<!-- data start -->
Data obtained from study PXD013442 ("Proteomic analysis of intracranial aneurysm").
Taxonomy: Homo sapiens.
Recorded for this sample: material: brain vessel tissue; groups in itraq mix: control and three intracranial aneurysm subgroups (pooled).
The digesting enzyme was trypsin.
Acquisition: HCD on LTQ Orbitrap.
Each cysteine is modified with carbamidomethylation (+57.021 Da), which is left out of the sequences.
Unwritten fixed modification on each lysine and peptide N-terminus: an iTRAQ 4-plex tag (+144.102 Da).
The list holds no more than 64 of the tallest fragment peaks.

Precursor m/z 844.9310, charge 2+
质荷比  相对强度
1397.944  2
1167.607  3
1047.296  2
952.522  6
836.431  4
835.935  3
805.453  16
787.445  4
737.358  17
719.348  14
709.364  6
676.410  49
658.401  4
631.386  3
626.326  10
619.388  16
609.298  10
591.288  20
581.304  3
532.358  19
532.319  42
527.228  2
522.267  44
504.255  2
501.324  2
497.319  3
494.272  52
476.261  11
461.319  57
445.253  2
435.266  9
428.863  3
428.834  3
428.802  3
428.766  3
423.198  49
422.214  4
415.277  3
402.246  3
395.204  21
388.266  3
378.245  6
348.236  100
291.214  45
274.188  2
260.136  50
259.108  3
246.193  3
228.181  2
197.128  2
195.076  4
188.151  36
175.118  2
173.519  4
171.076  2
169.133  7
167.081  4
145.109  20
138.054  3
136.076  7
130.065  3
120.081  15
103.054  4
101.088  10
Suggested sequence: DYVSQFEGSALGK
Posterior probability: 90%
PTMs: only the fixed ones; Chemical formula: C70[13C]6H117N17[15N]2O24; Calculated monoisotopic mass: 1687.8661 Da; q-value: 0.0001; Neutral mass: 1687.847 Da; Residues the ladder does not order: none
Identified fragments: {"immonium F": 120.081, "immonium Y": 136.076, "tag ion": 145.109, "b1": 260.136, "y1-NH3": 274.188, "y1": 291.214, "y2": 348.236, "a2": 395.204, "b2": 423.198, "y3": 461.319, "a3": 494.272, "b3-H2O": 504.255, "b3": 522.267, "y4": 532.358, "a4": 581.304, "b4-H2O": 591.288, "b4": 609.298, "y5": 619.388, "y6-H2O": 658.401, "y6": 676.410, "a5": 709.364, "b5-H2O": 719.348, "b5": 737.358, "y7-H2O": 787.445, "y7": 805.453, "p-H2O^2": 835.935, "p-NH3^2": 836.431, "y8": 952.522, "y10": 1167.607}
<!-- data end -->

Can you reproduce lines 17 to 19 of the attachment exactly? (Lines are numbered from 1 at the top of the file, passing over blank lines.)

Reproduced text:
805.453  16
787.445  4
737.358  17